The beautiful game, eh? Well, yes, perhaps once. But modern football has become a battle for the British viewer – a 95-minute challenge not to get riled about all manner of frippery obstructing true, honest football.  If it’s not players falling wounded to the ground at a gentle puff of air, hideous pairs of non-matching look-at-me boots or pointless half-and-half scarves, it’s the overpowering scent of the bourgeoisie. It’ beens a while since Roy Keane bemoaned the prawn sandwich brigade; today, he’d struggle to stomach the popcorn and guacamole. But the game of yore can be reclaimed by the people – so long as we abide these basic, 4-4-2 rules:

  1. Combine the fact that (i) Britain is a temperate oceanic climate with (ii) football being a strenuous exercise that warms the body, and the conclusion is clear: don’t doll yourself up in neoprene gloves and those ineffably idiotic ‘snoods’. Play like men.
  2. Managers, buck up your ideas. You are getting paid a silly amount to engage as omnipotent overlords of some of the world’s most talented players in the game to which you have had the pleasure of devoting your life. Smile more.
  3. Clubs, just take a minute before deciding to turn every single thing about your team into an advert. Don’t allow your pitch to be surrounded by distracting adverts – of dogs trotting, or massive Chinese hànzì. Nor let your beautiful kit be sponsored by the likes of Angry Birds (Everton), Black Death Vodka (Scarborough) and Wonga (Newcastle). Things have reached such a nadir that ‘sleeve sponsors’ have now outsted the Premier League logo. And just look at the clock: even the ruddy time is sponsored!
  4. A club’s home kit is sacrosanct; the away kit respects the home side’s privilege to wear it. But, if there is a potential clash, the host club should act like gents and allow the opposition to wear their home kit (which, by definition, will not clash). And yet all clubs have mounted the absurd bandwagon of ‘third kits’, favouring the ringing of tills to that of the terraces.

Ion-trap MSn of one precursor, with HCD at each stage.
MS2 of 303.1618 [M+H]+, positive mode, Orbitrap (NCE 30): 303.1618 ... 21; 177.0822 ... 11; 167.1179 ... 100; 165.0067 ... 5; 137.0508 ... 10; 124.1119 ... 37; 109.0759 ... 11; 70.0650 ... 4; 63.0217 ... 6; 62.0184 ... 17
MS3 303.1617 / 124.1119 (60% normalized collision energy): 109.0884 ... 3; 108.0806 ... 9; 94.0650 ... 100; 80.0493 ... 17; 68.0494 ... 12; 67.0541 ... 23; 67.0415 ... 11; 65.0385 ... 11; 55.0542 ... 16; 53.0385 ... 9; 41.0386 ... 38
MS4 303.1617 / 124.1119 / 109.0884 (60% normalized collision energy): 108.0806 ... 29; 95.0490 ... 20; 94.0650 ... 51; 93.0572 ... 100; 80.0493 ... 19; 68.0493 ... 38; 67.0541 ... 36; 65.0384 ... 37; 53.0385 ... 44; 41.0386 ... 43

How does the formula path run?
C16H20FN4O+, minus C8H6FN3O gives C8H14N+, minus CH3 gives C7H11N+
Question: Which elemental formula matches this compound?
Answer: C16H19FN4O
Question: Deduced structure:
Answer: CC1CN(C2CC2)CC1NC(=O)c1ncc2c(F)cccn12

5. Oh, Premier League: lower your ticket prices. Most season tickets cost the best part of a grand, and one-off entry could well cost £50 plus. Mr Corbyn will talk up the Arsenal, but their season tickets are the steepest in the nation; in fact, the average cost at the club is the highest in the world. The clubs will say, ‘We have to pay the wages for the top players, and it’s a free market in operation.’ The response is simple: ‘Pay less and see what good follows; and there’s no such thing as a free-market when you – and your heart – live in a one-club town.’
  6. Machell is a man of deep and sincere sentiment. But the increasingly frequent deployment of the pre-match silence / minute-specific applause / black armband is becoming mawkish, rather than poignant and instructive. If we’re at all honest, truly important people to a club, or the fanbase at large, die every week, and we should mark such losses in a more equitable and respectful fashion.
  7. Don’t flatter yourself that football as we know it has a place in America. It doesn’t.